Also on offer are two high-profile titles from Millennium Films: “Forever Lulu,” starring Patrick Swayze and Melanie Griffith, and “How to Kill Your Neighbor’s Dog,” starring Kenneth Branagh and Robin Wright Penn.

“There’s always a movie that surprises you in Toronto,” Sony Pictures Classics co-president Tom Bernard said, citing examples such as 1992’s “Orlando,” 1994’s “Il Postino” and SPC’s 1995 pickup, “Welcome to the Dollhouse.”

Execs on the prowl

What’s not surprising, however, is that competition for these films has sharply increased.

“Everyone’s been throwing money at the independent world” in the last four years, Gill said. “From Paramount Classics to Lions Gate, there’s a huge increase in the number of companies doing it.”

Gill said specialized releases have more than doubled in that period. “What all this means is that every specialized film, even the good ones, do less well than they used to.”

The risk of overpaying for films has increased accordingly — a risk that execs, with 20/20 hindsight, often blame on overemphasizing audience reaction.

“You want to find that picture that’s just under the radar,” one acquisitions vet said. “When you find something that plays well, it’s hard not to think, ‘This is it.’ ”

But the number of buyers also means it’s less likely for a quality film to go unnoticed. “We see everything that’s out there, from the script stage to finished films,” Artisan exec veep Patrick Gunn said. “There are fewer unexpected hits.”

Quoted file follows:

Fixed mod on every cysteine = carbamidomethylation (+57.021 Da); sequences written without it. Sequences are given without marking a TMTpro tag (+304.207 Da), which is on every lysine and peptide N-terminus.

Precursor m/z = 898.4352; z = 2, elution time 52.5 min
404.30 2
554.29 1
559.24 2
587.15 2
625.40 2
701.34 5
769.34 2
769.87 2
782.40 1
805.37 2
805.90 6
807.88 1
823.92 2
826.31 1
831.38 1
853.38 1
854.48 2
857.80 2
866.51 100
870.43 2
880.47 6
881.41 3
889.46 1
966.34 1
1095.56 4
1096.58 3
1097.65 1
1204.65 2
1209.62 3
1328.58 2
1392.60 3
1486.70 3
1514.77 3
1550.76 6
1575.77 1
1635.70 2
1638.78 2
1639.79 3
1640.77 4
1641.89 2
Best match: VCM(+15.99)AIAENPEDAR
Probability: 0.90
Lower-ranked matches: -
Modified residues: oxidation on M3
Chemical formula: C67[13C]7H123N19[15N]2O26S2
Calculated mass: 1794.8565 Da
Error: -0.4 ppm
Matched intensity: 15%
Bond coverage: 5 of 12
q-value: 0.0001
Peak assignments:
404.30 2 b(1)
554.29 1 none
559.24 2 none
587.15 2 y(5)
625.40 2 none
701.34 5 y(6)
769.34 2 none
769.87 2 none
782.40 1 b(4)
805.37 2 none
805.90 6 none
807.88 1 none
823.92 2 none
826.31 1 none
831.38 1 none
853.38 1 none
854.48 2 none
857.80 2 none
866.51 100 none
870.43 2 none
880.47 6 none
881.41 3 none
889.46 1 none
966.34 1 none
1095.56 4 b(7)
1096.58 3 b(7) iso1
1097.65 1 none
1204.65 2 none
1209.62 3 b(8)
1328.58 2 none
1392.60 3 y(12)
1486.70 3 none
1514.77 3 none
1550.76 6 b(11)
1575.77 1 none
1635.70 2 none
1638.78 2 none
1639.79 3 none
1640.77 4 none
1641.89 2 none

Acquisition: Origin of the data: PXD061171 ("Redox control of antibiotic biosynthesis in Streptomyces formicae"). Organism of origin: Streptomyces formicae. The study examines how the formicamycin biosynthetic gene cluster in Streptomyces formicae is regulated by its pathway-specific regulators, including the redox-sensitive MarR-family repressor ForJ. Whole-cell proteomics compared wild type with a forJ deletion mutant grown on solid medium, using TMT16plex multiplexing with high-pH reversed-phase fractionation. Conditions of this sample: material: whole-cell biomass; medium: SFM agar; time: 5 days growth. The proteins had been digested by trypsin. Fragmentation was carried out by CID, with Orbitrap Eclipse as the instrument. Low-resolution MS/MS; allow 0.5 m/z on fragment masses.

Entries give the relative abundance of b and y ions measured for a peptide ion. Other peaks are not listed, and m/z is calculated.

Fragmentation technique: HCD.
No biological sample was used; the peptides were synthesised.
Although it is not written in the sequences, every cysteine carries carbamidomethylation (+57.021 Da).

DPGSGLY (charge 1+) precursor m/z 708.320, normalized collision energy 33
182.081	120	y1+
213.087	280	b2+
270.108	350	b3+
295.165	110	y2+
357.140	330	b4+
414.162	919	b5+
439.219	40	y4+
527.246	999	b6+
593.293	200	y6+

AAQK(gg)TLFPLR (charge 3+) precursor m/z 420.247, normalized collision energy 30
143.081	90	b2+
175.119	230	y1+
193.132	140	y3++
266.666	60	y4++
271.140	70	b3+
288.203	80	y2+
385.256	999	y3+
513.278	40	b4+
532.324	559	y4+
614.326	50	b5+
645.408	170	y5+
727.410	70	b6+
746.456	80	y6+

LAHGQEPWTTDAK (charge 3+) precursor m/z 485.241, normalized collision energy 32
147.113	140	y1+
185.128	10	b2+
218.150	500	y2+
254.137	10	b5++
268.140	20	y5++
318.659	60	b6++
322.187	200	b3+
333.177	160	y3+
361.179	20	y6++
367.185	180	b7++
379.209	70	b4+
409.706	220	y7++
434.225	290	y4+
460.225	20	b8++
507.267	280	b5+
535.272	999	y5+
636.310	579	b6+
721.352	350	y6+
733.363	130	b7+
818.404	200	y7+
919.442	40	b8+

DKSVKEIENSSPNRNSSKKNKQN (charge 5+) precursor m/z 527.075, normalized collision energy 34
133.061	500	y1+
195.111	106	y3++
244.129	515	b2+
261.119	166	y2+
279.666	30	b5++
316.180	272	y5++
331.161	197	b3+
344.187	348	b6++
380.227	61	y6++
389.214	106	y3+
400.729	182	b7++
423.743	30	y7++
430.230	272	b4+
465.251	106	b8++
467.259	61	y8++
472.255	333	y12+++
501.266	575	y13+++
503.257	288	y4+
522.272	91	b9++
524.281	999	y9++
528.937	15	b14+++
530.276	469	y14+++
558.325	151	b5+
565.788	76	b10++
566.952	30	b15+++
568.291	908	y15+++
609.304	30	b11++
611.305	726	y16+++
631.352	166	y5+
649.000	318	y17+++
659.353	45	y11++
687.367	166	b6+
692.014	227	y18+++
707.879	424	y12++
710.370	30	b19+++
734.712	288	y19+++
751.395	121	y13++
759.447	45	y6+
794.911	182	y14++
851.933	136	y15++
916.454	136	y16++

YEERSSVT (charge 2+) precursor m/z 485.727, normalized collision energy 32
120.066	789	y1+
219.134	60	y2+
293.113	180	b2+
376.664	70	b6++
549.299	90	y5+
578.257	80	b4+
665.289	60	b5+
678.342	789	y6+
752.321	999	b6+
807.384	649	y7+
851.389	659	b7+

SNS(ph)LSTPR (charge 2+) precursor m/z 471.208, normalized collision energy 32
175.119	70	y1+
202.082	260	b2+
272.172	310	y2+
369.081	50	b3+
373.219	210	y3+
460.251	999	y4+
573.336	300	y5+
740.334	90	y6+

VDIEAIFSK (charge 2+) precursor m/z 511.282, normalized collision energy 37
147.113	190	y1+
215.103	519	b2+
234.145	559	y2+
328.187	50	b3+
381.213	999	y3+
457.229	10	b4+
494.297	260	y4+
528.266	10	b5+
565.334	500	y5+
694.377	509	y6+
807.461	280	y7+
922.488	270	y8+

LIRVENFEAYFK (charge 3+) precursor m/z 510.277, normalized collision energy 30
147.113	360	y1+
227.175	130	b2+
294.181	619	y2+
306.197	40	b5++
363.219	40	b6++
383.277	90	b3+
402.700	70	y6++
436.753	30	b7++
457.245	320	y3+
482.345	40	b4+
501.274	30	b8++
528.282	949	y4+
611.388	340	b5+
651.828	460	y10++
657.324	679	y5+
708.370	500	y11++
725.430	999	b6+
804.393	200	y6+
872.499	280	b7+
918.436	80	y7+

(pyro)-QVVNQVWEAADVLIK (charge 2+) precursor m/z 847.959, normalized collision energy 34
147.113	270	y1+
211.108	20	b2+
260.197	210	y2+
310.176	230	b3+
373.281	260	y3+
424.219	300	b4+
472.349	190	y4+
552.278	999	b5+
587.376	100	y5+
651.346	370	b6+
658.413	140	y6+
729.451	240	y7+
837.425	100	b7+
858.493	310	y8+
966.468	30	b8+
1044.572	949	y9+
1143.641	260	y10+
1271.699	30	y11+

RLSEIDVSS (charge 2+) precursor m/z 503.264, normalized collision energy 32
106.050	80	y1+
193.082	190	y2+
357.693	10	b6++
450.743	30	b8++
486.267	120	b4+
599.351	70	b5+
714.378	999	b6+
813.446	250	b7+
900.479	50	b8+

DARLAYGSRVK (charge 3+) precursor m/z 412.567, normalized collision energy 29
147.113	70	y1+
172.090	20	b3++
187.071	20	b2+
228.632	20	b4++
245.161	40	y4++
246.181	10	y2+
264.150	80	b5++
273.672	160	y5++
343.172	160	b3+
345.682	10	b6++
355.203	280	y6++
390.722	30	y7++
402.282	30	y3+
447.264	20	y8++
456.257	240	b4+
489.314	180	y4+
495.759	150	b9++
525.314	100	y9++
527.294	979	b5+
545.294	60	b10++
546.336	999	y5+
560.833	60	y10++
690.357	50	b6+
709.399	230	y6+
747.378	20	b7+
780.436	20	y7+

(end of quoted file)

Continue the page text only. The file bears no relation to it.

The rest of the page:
Taking his ‘Shot’

Expectations are already high for filmmaker Corrente (“Federal Hill,” “Outside Providence”), who’s coming into Toronto with soccer drama “A Shot at Glory.” WMA Independent will rep the domestic sale, with Fireworks Intl. repping the foreign sale.

Corrente raised the film’s $10 million budget himself, using the same resources as his previous projects — equity from Wall Street and private investors. “No liens, no completion bonds,” he emphasized.

Although several well-reviewed soccer-themed indie releases have failed at the box office in the last 12 months, including Fine Line’s “The Cup” and USA Films’ “Mad About Mambo,” Corrente plans to make the sales on his film that will allow him to continue returning to his investment well.

“There have been a lot of soccer movies that get an actor who can’t kick the ball,” he said.

“Our movie has one of the greatest soccer players (Ally McCoist) — who also happens to be a hunk. I think he’s the kind of person we need for an exec to think, ‘I could take a chance on this guy.’ ”

The first chance execs will have to make that judgment is Sept. 11, when the film unspools for the first time.

“I keep getting calls from people who want to see the film early,” Corrente said. “They say, ‘C’mon! We have a relationship!’ And I’m like, we don’t have a relationship. Buy the movie and we might.”

Indeed, heading into Toronto and confronted with the tumultuous atmosphere that marks the arthouse market right now, more acquisitions execs than ever will be looking for the right relationships.